Mindfulness practice improves the quality of care. When I was in medical school and learning how to conduct emergency “Code Blue” situations, a wise teacher told me to “Check your own pulse first” – even before checking the patient’s pulse! This lesson has stuck with me throughout my medical training and practice. I’ve found that when I am calm, centered, and fully present, I’m able to think the most clearly, see what is really happening, and make better decisions. On the other hand, when I am feeling rushed or inattentive or highly stressed, I’m more likely to miss important clinical information or make mistakes. When I’m mindfully aware of my stressed-out mental and physical state during my work day, I try to take a moment to breathe and center myself, so I can better attend to the patient or situation in front of me.

Mindful practice improves the quality of caring: Sometimes lost in our high-tech, intervention-focused health care system is the ancient healer’s art of compassionate and empathic communication with patients. Master clinicians know, however, that earning trust and effectively caring for patients who are experiencing serious illness requires a high level of compassion – the capacity to face, stay present with, and relieve, suffering. A trusting and compassionate clinical relationship is necessary for optimal communication and care. Moreover, the “bedside manner” of the clinician has an enormous impact on how patients experience illness and healing.

One of the most powerful (and challenging!) of mindfulness practices is mindful communication. When I’m listening mindfully to a young person or family, instead of interrupting or forcing through my own agenda, my primary intention is to be present with them. I want to really hear what they are saying, to attend to what they are experiencing emotionally, and allow them to feel fully heard and understood. When I am speaking mindfully, I bring a heightened awareness to what I am saying and how I am saying it, in the moment, with the primary intention of generating compassion and relieving suffering.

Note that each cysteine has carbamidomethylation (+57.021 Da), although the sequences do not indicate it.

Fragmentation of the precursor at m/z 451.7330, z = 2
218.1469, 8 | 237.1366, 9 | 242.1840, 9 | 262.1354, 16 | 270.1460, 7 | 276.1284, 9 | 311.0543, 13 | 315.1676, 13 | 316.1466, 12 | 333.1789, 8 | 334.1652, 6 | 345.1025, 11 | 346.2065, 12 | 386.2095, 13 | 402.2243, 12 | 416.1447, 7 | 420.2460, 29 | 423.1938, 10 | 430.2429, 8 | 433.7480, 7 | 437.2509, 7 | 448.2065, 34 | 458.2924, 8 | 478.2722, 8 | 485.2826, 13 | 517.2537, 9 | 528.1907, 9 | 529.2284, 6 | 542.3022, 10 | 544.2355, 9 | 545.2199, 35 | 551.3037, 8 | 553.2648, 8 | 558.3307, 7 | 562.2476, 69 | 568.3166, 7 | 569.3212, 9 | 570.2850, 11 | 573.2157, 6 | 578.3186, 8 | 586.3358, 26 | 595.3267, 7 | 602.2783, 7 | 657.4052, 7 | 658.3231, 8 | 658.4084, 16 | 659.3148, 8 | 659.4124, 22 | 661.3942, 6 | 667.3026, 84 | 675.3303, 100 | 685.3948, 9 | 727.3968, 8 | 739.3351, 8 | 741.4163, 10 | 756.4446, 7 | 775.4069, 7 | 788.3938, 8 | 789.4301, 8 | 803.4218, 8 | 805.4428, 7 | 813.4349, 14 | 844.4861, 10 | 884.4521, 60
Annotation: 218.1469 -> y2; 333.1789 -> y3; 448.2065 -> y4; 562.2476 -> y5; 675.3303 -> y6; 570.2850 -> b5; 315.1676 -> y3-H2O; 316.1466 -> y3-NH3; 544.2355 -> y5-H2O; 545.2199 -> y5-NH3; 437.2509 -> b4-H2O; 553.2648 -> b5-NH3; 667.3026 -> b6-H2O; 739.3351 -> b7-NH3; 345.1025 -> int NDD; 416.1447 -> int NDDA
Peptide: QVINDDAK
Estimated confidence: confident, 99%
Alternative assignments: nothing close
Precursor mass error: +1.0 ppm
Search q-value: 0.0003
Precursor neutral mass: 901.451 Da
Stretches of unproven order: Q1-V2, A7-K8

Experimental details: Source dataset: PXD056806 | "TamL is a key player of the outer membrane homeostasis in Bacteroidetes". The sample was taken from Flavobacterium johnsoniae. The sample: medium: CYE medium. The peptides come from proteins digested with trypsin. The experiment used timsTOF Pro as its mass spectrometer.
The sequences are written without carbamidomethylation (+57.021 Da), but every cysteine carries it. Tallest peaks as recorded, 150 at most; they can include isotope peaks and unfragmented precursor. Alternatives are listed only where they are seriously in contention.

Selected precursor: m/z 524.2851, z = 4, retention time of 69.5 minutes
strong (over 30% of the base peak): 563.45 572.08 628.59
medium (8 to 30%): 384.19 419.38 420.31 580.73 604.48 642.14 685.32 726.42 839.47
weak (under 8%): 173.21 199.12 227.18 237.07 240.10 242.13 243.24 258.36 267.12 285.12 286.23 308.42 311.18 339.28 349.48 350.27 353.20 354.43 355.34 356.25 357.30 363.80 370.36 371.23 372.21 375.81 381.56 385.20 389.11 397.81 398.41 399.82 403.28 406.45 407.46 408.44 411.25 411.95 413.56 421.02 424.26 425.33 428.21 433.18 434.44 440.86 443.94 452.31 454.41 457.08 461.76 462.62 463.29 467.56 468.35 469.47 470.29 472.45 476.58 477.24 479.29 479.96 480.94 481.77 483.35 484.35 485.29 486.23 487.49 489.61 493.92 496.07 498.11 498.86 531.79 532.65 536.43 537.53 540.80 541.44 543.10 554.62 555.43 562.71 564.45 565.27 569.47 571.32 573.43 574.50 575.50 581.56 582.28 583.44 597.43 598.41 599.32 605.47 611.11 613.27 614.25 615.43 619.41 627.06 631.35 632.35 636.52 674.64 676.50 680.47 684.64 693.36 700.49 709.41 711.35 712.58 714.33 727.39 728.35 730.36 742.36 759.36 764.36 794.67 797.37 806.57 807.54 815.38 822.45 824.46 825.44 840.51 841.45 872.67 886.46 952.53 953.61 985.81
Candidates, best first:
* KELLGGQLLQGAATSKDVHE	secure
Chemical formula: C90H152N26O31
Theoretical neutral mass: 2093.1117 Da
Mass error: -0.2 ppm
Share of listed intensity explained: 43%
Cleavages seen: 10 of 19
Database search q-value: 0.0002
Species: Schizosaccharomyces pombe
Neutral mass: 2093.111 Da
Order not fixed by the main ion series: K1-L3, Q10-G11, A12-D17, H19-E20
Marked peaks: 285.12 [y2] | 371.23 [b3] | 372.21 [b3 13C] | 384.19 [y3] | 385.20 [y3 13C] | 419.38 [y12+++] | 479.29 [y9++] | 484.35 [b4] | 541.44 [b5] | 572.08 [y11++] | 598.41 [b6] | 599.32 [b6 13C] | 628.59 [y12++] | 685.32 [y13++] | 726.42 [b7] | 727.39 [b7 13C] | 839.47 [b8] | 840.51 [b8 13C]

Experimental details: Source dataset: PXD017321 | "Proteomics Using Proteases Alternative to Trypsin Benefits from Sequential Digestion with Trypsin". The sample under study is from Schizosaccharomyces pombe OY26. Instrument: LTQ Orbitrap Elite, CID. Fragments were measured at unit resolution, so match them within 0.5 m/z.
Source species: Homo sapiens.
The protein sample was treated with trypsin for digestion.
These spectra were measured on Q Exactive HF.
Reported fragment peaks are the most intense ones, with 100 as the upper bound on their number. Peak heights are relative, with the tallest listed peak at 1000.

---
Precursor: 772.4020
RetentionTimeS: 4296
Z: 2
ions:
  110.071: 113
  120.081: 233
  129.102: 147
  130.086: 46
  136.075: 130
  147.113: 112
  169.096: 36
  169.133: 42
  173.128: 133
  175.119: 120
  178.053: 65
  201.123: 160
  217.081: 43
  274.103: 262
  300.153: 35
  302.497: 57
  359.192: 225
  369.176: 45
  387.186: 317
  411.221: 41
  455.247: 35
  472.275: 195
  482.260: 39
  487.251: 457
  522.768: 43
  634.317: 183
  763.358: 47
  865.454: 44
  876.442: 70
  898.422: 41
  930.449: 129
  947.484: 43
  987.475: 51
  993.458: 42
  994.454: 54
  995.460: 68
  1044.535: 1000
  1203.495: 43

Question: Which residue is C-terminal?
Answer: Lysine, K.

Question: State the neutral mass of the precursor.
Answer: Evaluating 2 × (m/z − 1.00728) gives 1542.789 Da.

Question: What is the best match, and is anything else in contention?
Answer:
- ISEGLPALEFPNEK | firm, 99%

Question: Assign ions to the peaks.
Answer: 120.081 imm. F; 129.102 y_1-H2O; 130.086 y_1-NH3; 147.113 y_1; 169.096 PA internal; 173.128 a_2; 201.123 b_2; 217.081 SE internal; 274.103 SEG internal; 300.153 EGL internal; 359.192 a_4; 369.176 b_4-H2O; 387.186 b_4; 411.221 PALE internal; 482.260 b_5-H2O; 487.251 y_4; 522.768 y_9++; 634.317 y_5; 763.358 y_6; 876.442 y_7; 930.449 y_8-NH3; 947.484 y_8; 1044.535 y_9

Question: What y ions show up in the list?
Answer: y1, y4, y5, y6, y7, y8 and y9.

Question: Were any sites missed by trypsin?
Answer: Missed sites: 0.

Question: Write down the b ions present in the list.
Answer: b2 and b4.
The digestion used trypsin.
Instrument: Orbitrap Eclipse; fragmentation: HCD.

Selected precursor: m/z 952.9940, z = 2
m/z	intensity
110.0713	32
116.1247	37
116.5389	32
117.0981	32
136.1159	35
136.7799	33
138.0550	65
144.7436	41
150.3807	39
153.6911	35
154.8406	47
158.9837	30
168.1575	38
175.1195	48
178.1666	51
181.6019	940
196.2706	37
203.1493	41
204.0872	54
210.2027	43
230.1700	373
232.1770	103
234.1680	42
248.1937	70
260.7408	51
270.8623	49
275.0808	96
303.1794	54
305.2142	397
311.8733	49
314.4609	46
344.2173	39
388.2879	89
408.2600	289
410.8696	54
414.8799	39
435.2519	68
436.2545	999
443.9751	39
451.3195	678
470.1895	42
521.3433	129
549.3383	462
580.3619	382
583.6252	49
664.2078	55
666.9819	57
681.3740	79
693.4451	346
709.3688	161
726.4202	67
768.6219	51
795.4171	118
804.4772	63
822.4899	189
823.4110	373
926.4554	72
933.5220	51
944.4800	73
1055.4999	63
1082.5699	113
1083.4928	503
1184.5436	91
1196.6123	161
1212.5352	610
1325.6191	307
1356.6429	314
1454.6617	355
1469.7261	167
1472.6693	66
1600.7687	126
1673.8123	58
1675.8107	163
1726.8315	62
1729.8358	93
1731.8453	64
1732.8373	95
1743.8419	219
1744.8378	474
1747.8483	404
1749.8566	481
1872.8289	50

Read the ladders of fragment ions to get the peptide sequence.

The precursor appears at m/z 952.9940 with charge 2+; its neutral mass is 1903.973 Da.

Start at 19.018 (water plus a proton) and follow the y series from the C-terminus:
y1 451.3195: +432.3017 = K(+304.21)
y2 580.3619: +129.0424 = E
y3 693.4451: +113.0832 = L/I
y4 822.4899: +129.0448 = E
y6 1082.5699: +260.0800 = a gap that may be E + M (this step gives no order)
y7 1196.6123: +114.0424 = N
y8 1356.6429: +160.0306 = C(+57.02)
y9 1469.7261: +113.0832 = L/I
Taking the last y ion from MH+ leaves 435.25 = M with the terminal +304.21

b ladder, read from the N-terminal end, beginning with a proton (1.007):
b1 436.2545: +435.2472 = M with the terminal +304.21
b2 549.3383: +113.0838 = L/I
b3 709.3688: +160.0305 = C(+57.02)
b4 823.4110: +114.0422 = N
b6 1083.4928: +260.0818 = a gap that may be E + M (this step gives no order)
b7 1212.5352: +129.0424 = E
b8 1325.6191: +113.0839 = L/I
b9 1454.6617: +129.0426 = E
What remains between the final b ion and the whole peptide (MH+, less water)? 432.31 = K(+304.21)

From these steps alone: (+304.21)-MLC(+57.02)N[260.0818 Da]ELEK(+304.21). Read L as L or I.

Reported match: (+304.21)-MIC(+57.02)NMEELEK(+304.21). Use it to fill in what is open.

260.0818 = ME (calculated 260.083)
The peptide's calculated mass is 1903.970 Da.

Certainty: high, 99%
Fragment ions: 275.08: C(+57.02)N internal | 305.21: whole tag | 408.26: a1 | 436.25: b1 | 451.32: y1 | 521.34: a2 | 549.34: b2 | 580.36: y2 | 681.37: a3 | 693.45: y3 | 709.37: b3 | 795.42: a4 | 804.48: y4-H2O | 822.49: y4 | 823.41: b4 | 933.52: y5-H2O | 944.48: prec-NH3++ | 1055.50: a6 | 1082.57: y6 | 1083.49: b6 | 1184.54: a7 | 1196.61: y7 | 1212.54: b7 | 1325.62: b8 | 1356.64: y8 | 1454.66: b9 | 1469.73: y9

Sister Dang Nghiem wrote, “If a doctor learns to practice mindfulness … and she walks in quietly, peacefully, that’s already medicine. She’s calm. She’s not outside of her body. The patient feels that attention, that tenderness, that care, that true presence. The patient is already soothed.” In my experience, I’ve also found that the practice of mindful communication has helped me to manage some extremely difficult situations with youth and families in crisis, and to defuse and de-escalate conflicts in the health care setting.

Mindful practice improves clinician well-being. Studies have shown that almost 50% of physicians experience significant symptoms of burnout at some point in their careers, and are at significantly increased risk for suicide and substance abuse compared to their peers. This is hardly a surprise given the pace and pressures of the modern health care environment. Adding to this, we are confronted with pain and suffering among people we serve, on a daily basis, and to a degree that is hard to imagine for most our non-medical family and friends. These experiences put us at high risk for “secondary trauma.” If we do not know how to handle these experiences wisely, we risk “absorbing” our patient’s trauma both physically and psychologically, which degrades our physical and mental health, and impairs our ability to be at our best in our clinical work and in our lives.